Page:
tenant and landlord dispute

Court adopts case-by-case approach in subrogation issue

October 28, 2014
Jennifer Nelson
The Indiana Court of Appeals, after skirting around the issue in 2012, decided that Indiana should use the case-by-case approach to address subrogation claims of landlords’ insurers against negligent tenants.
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Tenant who trashed house loses appeal, owes attorney fees

September 23, 2014
Dave Stafford
A former babysitter entrusted to live in a family’s home while they were away for a year and care for their pet dog in exchange for paying $300 monthly rent instead trashed the place. The ex-tenant appealed an $85,889 judgment against her but now has more bills to pay.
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COA sets aside auction of mobile homes

September 3, 2014
Jennifer Nelson
The Indiana Court of Appeals reversed the sale of several mobile homes through an auction in Hendricks County after finding the buyer did not comply with statutory requirements regarding timelines for conducting an auction.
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Insurance dispute divides Court of Appeals

July 30, 2014
Marilyn Odendahl
A split Indiana Court of Appeals reversed a trial court’s finding that a landlord was not covered by the tenant’s insurance policy.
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Mom can’t receive damages based on daughter’s injuries caused by mold

July 21, 2014
Jennifer Nelson
The Indiana Court of Appeals reversed a compensatory damage award of $20,000 to the parents of an adult daughter who was sickened by mold growing in her apartment after finding the facts of the case don’t support the amount awarded.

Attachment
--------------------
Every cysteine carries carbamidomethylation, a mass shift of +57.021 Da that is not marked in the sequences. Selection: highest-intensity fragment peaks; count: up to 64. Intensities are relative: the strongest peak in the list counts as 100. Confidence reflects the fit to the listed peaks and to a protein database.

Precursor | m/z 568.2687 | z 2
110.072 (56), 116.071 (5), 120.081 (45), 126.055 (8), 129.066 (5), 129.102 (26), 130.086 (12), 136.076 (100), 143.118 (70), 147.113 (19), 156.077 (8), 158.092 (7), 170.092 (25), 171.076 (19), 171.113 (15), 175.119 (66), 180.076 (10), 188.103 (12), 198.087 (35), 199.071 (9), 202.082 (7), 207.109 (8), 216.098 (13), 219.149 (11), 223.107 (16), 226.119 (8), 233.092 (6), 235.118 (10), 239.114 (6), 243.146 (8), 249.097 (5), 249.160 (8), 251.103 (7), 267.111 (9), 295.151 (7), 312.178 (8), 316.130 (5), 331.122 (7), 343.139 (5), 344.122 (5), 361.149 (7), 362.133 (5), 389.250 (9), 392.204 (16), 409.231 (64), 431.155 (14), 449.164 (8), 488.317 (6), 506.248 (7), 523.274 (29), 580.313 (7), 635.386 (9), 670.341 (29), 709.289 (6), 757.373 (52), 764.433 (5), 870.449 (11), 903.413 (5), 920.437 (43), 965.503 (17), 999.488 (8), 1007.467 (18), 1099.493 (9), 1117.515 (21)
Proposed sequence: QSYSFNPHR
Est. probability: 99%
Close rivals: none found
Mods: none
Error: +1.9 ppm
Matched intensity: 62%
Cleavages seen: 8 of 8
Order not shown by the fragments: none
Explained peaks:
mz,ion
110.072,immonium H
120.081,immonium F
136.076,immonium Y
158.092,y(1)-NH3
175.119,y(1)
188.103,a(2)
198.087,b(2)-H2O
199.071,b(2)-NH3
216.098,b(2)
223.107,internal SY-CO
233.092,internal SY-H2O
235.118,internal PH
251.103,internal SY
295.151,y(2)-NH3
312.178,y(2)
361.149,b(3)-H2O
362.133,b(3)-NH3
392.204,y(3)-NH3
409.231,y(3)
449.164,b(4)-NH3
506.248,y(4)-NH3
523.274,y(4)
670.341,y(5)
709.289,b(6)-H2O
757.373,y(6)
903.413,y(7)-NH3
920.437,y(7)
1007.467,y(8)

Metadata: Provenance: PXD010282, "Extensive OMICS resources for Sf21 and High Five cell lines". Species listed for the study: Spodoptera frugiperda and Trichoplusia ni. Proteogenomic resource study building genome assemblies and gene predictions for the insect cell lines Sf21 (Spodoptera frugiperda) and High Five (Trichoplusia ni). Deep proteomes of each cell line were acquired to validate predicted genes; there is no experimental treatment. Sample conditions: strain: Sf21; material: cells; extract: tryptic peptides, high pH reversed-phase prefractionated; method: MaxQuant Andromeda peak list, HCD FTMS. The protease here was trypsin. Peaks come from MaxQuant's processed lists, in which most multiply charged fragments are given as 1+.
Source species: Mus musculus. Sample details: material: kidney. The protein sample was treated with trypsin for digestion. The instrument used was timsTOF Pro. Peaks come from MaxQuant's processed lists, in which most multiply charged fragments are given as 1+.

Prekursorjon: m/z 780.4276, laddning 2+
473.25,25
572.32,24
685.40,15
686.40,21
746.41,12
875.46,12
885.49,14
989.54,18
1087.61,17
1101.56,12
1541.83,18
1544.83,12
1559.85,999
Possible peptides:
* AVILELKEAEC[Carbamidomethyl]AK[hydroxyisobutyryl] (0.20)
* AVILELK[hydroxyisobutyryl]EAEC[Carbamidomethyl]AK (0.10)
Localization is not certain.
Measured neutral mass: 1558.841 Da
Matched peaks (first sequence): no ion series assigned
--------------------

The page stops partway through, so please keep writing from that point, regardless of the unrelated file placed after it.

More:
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Owner of Anderson location yanks suit against Motel 6

July 16, 2014
Dave Stafford
Owners of an Anderson hotel that has operated as a Motel 6 since its construction in 1974 – but soon won’t –  withdrew a federal lawsuit Tuesday that claimed the national chain had not maintained the site “as a first class motel” required under its decades-old lease.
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Landlords timely delivered itemized damages notice to former tenants

June 26, 2014
Jennifer Nelson
The date a tenant provides her forwarding address to her landlord triggers the 45-day period the landlord has to deliver the itemized damages to the tenant, the Indiana Court of Appeals ruled Thursday.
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COA: Insurer has no liability for dog bite injuries

December 10, 2013
Jennifer Nelson
The Indiana Court of Appeals upheld summary judgment in favor of Auto-Owners Insurance Co. on the issue of whether it had liability to cover the damages sought by the parents of a boy bit by a dog on the insured’s property. The person residing at the home, whose dog bit the boy, was not considered an insured under the policy.